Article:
NGO wants support for Solomons' flood affected farmers
New Zealand NGO is looking for support to help farmers in rural Guadalcanal in Solomon Islands who were put out of business by the flooding two weeks ago.
The New Zealand based non government organisation, TEAR Fund, says it is vital farmers in rural Guadalcanal in Solomon Islands get immediate help to start regrowing their crops.
The TEAR Fund's chief executive, Ian McInnes, says in the west and east of the island there are hundreds of communities that need assistance following the flooding which claimed at least 21 lives and left thousands homeless.
He told Don Wiseman gardens have been devastated.
IAN McINNES: Whether it's vegetables or root crops, they have either been stripped away or now lying in saturated ground and rotting and this is playing into higher food prices in the market, a sheer lack of food in some places and in our opinion, it is now one of the most urgent needs to be focussed on.
DON WISEMAN: In terms of replanting those gardens?
IM: Yeah absolutely, in terms of replanting. It is partly in terms of alternative food supply and that is happening right now and there are food distributions going out through aid organisations and the world food programme into communities most affected but really it's imperative that they replant, that they remove the silt from that land, replant and get crops and vegetables back up and running again. They can have things in market as early as six weeks from now but it will be three to four months, or even six months, before some staple crops are back up to capacity again.
DW: In terms of the silt that is on the land, how deep is that?
IM: Well, in places it is 10 inches thick. I mean, it is a lot of silt, it is just a sludge to walk through and it's just come down the rivers and pushed out through over the plains. We are not exactly sure how we are going to deal with this except to furrow it out and get in beneath it in rows where things can be planted again and/or get heavy machinery in and strip it off the top and get back to the ground beneath.
DW: So, you are seriously thinking of getting big tractors in there?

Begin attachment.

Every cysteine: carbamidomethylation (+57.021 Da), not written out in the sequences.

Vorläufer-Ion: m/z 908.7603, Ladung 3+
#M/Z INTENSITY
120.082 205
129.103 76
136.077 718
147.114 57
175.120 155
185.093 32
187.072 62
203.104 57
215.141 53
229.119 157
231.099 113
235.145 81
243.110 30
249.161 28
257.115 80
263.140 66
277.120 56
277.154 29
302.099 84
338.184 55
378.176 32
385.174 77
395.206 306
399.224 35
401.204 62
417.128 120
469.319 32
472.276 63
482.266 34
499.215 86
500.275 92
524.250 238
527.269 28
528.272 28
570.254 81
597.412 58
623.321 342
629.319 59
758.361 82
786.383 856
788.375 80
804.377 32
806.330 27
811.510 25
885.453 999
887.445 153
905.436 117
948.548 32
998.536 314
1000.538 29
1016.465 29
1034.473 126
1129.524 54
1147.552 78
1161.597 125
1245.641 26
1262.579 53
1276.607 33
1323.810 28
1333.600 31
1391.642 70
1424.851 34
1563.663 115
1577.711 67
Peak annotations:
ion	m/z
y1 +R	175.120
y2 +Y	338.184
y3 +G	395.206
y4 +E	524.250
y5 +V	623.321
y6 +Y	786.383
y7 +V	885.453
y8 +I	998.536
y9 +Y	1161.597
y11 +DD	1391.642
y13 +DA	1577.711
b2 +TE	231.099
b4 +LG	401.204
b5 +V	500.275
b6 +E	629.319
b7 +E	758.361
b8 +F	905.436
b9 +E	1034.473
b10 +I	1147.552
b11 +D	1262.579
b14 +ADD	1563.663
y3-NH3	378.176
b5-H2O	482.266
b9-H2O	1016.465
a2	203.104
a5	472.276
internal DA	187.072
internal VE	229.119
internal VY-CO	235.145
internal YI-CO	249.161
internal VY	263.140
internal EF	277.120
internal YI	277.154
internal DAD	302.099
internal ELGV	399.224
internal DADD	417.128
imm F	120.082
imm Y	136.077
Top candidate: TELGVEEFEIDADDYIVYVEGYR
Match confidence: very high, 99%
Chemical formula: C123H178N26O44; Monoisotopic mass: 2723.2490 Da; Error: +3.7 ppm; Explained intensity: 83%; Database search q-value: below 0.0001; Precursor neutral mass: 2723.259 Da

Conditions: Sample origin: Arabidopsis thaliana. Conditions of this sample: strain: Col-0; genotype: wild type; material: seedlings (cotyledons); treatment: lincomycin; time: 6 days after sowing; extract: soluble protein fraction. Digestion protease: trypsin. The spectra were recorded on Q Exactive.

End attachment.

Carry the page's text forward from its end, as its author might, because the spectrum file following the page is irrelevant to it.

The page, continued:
IM: It is definitely a possibility. We will certainly be funding tractors in for preparing the grounds for replanting so it is quite probable we will do the same for removing silt. And the communities we talk to, and these are remote communities, there are several rivers to ford to get there, they are rutted tracks up there to get to their villages. They made their money essentially plot by plot, household by household, off agriculture so at the moment they have no income as well as not just a food supply to the capital issue it's also now an issue of poverty and a loss of income and earnings for those families who depend on those markets for their income.
DW: All through this process, and I guess for obvious reasons, we have been hearing about the people in the evacuation centres in Honiara and knowing that there were people in desperate situations in remote areas but not quite knowing exactly how many and how they were. I presume there are people who have lost their houses and a lot of people made homeless, so where are they?
IM: There are some who have lost their houses. Floods more often that not will leave houses in place if it's of some sort of standard. If it is too shoddy, if it's more like shacks, it will disappear but a lot of people's houses are not destroyed, they are silted, there's been water through them in some cases but the houses are still standing and in those cases it would be better for people where possible to get home and start to repair their homes and start to make their incomes in the usual way and that the aid supply follows them and that the assistance turns from handouts of food and water and others to kind of helping get agricultural livelihoods started again and other jobs, not least because they are presently in schools as evacuation centres and those schools need to open up again so they need folks to move home.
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